But it doesn't matter. Every street vendor and taxi driver in Amman knows the circumstances of Tariq's death, and to say that anybody here is buying any part of that crap for a heartbeat would be to commit a severe overstatement of fact. "Of course they meant to kill him - for Christ's sake, he was standing on the roof! Two bombs came in and blew it apart," said Serene Halasa, a former al-Jazeera correspondent whose first job in journalism was working under Tariq. "The lies they tell - they're insulting. Without honor."

Halasa was one of a crowd of Tariq's friends and colleagues who had crowded at the al-Jazeera offices in Amman on Tuesday to stand in front of a ceiling-high bank of television screens and watch a re-run of the last report Tariq had filed from Baghdad. It was a piece about how ordinary Iraqis were trying to maintain a scrap of normality in their lives while street battles raged a few kilometers away. He showed people shopping, cooking, doing normal things.

"Probably this is just the calm before the storm," he said in the wrap-up. There was no blood in the piece - that came later, with the footage of Tariq's body being carried out to a car in a blood-stained blanket later that day.

After Tariq's last piece, the bank of screens in the al-Jazeera office cut to live coverage of US President George W Bush and British Prime Minister Tony Blair making important promises to the people of Iraq. It was somewhat unfortunate timing: their eyes red and glistening, people in the room began spitting on the screen. "Liars," they said. "Killers." And so on.

Tariq Ayyoub was born in 1968 in Kuwait to a Palestinian family that originally hailed from Nablus. His family moved to Jordan in 1990 as refugees of the first Gulf War. He earned a scholarship to study economics (a bachelor's degree) and English literature (master's) at university in Kolkata, India, after which he returned to Jordan to pursue a career in journalism. Before joining al-Jazeera, he worked as a producer for APTN and wrote for the English-language daily The Jordan Times. He is survived by his wife, Dima, and a one-year-old daughter, Fatmeh.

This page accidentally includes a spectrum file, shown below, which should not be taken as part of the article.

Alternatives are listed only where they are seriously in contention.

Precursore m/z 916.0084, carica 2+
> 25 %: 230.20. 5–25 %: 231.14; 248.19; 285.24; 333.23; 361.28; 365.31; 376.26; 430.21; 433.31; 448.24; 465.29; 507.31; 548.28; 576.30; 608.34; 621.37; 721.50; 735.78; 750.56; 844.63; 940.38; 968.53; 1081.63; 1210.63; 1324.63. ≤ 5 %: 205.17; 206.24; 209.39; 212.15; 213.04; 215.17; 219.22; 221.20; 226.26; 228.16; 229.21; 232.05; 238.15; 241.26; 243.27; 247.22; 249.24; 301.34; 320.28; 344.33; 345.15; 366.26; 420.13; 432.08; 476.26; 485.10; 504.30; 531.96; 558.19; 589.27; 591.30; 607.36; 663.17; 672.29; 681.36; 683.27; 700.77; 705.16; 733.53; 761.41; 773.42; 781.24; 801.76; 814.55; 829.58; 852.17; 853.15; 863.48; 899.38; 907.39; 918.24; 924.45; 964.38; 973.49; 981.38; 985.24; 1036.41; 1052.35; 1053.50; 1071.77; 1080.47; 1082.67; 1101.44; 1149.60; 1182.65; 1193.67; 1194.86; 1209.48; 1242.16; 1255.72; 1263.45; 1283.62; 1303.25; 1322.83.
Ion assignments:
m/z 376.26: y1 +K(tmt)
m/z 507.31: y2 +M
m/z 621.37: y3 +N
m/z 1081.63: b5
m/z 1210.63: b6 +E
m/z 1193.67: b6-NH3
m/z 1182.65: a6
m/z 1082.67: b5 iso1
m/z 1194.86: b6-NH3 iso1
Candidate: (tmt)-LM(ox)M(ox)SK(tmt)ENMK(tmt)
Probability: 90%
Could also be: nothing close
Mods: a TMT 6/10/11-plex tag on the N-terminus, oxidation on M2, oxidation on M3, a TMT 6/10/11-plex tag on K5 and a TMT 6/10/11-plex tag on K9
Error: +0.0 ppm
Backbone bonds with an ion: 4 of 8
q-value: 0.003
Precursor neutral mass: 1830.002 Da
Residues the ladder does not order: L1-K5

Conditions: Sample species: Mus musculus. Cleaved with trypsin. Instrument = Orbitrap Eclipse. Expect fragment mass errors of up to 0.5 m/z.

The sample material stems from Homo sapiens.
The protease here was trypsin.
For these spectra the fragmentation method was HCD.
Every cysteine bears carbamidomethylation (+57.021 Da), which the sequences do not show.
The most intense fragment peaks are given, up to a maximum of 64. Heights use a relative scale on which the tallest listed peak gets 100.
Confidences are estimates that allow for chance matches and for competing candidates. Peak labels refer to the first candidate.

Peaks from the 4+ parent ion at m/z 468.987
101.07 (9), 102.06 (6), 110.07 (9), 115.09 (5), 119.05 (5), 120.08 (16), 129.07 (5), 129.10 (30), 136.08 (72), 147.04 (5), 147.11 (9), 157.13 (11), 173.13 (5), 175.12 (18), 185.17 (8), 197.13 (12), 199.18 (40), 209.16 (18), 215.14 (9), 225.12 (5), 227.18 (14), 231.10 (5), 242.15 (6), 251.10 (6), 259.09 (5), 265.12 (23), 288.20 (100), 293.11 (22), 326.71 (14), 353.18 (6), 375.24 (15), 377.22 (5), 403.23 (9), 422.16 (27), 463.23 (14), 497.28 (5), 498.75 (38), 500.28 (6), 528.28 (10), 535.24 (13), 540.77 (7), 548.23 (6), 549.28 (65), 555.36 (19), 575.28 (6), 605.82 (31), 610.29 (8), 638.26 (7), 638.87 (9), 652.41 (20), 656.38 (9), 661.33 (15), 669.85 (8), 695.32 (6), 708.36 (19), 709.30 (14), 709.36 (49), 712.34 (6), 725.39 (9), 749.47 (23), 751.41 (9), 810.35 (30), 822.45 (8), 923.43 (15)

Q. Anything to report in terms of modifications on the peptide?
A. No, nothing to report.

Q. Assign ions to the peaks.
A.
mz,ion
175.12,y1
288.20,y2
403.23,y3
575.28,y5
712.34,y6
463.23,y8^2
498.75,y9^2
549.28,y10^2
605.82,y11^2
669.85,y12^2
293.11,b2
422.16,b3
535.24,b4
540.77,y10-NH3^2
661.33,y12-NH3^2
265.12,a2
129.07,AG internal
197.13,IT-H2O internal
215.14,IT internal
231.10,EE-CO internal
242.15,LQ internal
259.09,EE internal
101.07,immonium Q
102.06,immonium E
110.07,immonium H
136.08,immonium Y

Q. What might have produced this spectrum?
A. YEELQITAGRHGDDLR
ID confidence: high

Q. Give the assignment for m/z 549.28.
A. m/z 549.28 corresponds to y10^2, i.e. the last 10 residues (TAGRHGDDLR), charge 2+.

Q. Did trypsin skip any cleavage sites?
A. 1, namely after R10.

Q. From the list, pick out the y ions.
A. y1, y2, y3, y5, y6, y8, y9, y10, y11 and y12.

In a covered parking lot across from the Ayyoub family home in Amman on Tuesday, a group of old men sat in rows on small white plastic chairs waiting for Tariq's father to arrive. He finally did, looking old and gray and tired in his red-and-black kaffiyeh (scarf), a whitened stubble sprinkling his weathered cheeks.

As the men in the room rose one by one to kiss him on both cheeks in the traditional Arab greeting, many whispered in his ear the words shahid, shahid. Meaning, Your son Tariq is a martyr.

One of the men, noticing my obvious outsider status, asked me where I came from: "Ah, the land of the free," he said. "Tariq was a fighter for freedom, also. Freedom of speech? You know this, I think? Tariq also fought for this."

(©2003 Asia Times Online Co, Ltd. All rights reserved. Please contact content@atimes.com for information on our sales and syndication policies.)
 
Apr 10, 2003







A street fight called Jeningrad
(Apr 9, '03)

Detecting disinformation, without radar
(Apr 3, '03)

Free press and the face of war
(Mar 25, '03)

Al Jazeera: Hits, misses and ricochets
(Dec 25, '02)